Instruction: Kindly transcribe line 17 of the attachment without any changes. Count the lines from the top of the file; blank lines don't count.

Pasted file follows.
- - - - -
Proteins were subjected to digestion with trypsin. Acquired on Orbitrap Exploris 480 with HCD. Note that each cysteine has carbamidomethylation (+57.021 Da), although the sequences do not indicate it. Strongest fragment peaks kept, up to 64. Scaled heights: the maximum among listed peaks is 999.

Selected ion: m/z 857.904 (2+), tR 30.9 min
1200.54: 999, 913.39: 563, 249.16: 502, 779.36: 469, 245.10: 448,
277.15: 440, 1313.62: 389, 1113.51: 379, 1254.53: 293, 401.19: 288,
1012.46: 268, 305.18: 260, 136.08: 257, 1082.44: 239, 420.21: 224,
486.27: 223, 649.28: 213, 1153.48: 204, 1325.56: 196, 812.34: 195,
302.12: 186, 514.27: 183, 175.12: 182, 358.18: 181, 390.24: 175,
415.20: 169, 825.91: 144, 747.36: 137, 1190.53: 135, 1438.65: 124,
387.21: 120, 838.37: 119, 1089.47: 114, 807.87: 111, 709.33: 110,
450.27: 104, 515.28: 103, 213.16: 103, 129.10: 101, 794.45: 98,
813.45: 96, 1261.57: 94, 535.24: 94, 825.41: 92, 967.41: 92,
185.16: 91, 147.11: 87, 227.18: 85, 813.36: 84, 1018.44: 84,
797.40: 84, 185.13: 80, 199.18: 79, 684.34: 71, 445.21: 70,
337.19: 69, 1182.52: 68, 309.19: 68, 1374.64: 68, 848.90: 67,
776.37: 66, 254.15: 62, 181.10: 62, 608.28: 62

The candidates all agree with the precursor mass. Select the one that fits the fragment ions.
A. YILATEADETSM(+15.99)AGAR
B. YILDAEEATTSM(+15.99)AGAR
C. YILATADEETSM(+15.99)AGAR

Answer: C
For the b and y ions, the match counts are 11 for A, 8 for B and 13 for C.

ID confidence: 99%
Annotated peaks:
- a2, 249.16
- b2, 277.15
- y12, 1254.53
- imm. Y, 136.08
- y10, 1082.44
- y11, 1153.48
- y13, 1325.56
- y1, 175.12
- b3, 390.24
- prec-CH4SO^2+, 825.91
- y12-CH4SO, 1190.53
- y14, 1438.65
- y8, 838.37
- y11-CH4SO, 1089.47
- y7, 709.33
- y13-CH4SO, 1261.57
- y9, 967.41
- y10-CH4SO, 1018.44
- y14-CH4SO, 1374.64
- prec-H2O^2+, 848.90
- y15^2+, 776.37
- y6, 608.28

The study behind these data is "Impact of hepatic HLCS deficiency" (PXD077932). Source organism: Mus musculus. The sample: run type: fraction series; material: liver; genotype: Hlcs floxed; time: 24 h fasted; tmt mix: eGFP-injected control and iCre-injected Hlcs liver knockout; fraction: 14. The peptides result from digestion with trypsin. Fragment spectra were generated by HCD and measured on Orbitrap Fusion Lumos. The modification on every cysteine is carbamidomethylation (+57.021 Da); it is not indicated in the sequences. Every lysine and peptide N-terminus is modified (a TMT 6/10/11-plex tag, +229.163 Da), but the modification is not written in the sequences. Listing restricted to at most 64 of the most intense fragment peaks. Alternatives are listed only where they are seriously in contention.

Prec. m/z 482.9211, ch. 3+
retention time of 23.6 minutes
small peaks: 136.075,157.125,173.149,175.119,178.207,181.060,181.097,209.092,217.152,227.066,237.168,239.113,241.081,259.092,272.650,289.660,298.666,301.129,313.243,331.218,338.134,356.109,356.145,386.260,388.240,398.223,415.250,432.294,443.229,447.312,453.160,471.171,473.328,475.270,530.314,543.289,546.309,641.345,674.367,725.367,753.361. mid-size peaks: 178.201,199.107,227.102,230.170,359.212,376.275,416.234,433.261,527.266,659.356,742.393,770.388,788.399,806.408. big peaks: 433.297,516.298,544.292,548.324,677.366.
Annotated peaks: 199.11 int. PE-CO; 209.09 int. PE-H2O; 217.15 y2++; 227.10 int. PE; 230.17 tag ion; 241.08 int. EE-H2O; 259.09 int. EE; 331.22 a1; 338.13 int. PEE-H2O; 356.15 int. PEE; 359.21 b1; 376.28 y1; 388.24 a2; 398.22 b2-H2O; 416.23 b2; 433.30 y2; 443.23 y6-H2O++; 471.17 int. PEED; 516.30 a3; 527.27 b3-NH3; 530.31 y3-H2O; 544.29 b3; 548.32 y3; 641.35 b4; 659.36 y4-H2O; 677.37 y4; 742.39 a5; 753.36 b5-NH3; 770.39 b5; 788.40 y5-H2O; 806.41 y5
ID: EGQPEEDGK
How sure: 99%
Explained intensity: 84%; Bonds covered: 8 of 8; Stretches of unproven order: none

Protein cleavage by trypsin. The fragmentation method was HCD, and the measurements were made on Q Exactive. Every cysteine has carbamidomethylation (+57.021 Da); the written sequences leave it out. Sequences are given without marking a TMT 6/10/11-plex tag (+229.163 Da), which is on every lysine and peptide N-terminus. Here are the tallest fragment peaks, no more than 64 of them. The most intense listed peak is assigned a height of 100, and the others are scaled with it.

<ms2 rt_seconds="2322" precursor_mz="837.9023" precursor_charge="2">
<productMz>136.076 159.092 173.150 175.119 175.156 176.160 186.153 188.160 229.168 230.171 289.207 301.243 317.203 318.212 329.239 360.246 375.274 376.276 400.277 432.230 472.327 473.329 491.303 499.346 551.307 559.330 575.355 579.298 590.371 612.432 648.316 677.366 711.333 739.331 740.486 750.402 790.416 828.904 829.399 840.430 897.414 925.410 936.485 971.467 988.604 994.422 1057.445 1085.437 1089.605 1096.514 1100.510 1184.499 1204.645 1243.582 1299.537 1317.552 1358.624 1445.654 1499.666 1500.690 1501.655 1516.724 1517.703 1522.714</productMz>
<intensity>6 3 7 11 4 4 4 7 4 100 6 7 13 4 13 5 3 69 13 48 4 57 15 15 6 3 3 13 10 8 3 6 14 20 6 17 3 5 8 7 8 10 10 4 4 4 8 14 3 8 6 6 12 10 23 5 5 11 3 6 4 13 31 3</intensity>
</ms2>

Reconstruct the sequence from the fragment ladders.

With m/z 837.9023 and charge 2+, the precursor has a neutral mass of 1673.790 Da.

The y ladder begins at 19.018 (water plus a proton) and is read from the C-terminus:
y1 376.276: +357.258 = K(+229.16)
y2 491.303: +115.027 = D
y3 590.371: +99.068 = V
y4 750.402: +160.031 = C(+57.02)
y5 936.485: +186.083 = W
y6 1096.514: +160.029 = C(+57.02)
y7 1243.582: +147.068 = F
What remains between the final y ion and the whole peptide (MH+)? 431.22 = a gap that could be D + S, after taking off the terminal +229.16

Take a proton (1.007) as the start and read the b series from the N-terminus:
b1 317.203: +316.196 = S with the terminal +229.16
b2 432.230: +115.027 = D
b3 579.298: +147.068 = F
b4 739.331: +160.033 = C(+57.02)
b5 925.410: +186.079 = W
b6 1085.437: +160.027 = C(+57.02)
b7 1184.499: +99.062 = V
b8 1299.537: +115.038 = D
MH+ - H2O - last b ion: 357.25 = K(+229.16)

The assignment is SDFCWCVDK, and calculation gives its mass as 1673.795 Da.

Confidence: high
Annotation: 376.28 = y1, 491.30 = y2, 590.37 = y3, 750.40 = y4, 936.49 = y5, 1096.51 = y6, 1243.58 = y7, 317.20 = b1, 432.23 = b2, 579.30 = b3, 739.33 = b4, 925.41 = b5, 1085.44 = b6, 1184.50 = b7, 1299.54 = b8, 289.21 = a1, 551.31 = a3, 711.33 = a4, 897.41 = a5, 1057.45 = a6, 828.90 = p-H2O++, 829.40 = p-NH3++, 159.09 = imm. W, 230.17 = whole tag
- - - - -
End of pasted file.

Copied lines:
A. YILATEADETSM(+15.99)AGAR